Josh, I’ve heard a lot about “AI-generated art” and seen a lot of really crazy looking memes. What’s going on, are the machines picking up brushes now?
No brushes, no. What you see are neural networks (algorithms that supposedly mimic how our neurons signal each other) that have been trained to generate images from text. It’s actually a lot of math.
Neural networks? Generate images from text? So, like, you plug Kermit the Frog in Blade Runner into a computer and it spits out pictures of… that?
You don’t think outside the box enough! Of course, you can create any Kermit images you want. But the reason you hear about AI art is because of its ability to create images of ideas that have never been expressed before. If you google “a kangaroo made of cheese” you won’t really find anything. But here are nine generated by a fashion model-†
You said earlier it’s all a bunch of math, but – to put it as simply as possible – how does it actually work?
I’m no expert, but essentially they had a computer “look” at millions or billions of pictures of cats and bridges and so on. These are usually scraped from the internet along with their captions.
The algorithms identify patterns in the images and captions and can eventually begin to predict which captions and images belong together. Once a model can predict what an image “should” look like from a caption, the next step is to invert it – creating brand new images from new “captions”.
When these programs create new images is it to find matches – like, all my images tagged with ‘kangaroos’ are usually big blocks of shapes like this oneand ‘cheese’ is usually a number of pixels that look like this one – and just make up variations on it?
It’s a little more than that. If you look at this blog post from 2018 you can see how much trouble older models had. When the caption “a herd of giraffes on a ship” was given, a bunch of giraffe-colored blobs emerged standing in the water. So the fact that we’re getting recognizable kangaroos and different types of cheese shows that there’s been a big leap in the “understanding” of the algorithms.
Damn. So what’s changed so that the stuff that makes it doesn’t look like horrible nightmares anymore?
There have been a number of advances in techniques, as well as the datasets they train on. In 2020, a company called OpenAi released GPT-3 – an algorithm capable of generating text uncannily close to what a human could write. One of the most hyped text-to-image generating algorithms, DALLE, is based on GPT-3; more recently, Google released imageusing their own text models.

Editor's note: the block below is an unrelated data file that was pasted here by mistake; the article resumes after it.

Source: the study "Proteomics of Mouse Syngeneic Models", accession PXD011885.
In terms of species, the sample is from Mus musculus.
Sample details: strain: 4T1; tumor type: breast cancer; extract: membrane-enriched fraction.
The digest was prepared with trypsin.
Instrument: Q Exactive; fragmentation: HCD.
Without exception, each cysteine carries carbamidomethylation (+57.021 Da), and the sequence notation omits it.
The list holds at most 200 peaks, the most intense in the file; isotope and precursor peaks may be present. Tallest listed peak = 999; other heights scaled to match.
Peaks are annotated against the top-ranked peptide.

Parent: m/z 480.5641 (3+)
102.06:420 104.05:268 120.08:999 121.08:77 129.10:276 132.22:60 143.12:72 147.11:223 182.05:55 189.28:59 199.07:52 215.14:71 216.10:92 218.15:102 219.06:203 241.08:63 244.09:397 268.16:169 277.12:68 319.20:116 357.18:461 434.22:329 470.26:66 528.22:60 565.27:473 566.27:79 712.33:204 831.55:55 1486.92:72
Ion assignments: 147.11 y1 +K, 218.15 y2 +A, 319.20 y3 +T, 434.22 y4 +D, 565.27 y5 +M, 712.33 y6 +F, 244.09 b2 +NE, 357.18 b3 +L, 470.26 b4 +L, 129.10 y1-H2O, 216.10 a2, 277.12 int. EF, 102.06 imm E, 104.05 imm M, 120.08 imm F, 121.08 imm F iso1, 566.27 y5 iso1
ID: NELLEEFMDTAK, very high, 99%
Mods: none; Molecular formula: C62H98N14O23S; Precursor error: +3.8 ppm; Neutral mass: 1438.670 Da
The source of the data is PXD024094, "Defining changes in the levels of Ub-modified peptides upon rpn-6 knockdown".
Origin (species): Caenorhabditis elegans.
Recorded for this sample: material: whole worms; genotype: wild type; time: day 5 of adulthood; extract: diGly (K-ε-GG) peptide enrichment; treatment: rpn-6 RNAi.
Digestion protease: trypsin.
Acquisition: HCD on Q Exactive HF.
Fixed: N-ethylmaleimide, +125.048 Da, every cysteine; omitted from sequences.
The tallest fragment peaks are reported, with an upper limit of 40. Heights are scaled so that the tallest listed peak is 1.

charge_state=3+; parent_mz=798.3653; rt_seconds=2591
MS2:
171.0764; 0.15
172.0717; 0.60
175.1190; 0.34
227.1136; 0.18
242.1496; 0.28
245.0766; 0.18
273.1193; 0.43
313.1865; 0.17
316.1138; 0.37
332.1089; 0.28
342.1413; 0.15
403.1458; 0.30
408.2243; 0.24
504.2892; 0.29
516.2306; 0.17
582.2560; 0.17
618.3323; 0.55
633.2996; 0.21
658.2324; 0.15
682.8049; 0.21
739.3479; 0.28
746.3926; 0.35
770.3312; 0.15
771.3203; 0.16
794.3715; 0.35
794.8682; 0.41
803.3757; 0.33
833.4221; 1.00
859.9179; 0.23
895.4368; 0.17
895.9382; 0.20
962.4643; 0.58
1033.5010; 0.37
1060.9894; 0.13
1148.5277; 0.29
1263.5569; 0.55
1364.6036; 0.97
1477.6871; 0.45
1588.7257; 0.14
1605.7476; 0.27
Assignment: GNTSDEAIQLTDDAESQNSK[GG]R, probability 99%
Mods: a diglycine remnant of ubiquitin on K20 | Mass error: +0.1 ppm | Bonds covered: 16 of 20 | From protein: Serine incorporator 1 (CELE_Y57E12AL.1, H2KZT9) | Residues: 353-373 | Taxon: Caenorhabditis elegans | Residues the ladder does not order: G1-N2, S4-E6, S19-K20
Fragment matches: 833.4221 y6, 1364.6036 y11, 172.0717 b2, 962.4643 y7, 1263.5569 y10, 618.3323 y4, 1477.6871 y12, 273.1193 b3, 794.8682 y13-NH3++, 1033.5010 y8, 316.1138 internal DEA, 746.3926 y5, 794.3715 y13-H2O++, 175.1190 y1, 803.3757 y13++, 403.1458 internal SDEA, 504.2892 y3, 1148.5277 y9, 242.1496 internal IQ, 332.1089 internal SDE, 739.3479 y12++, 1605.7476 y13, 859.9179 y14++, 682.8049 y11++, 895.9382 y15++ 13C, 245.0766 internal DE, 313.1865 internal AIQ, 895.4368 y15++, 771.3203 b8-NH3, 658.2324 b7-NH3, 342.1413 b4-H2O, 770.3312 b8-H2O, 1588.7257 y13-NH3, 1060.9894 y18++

These algorithms are fed massive amounts of data and forced to do thousands of “practice” to get better at predictions.
‘Assignments’? Are there any real people involved?like the algorithms tell if what they are making is right or wrong?
Actually, this is another big development. When you use one of these models, you will probably only see a handful of the images that were actually generated. Just as these models were initially trained to predict the best captions for images, they show you only the images that best match the text you’ve given them. They mark themselves.
But there are still weaknesses in this generation process, right?
I cannot emphasize enough that this is not intelligence. The algorithms don’t “understand” what the words or the pictures mean like you or I do. It’s kind of a best guess based on what it’s “seen” before. So there are quite a few limitations, both in what it can do and what it does that it probably shouldn’t (like possibly graphics).
Okay, so if the machines are shooting on demand now, how many artists will it cost?
For now, these algorithms are largely limited or expensive to use. I’m still on the waiting list to try DALLE. But computing power is also getting cheaper, there are many huge image data sets, and even ordinary people are make their own models† Like the one we used to create the kangaroo images. There is also an online version called Dall-E 2 mini that people use, explore and share online to create everything from Boris Johnson eating a fish to kangaroos made from cheese.
I doubt anyone knows what will happen to artists. But there are still so many edge cases where these models break that I wouldn’t rely on them exclusively.
Are there other problems with creating images based purely on matching patterns and then marking themselves on their answers? Questions about, for example, bias or unfortunate associations?
One thing you notice in the company announcements of these models is that they tend to use innocuous examples. Many generated images of animals. This speaks to one of the huge problems with using the internet to train a pattern matching algorithm – so much of it is absolutely terrible.
A few years ago, a dataset of 80 million images was used to train algorithms removed by MIT researchers because of “derogatory terms like categories and offensive images”. What we noticed in our experiments is that “business” words seem to be associated with generated images of men.
So right now it’s about good enough for memes, and it’s still making weird nightmare images (especially of faces), but not as much as it used to. But who knows about the future. Thanks Jos.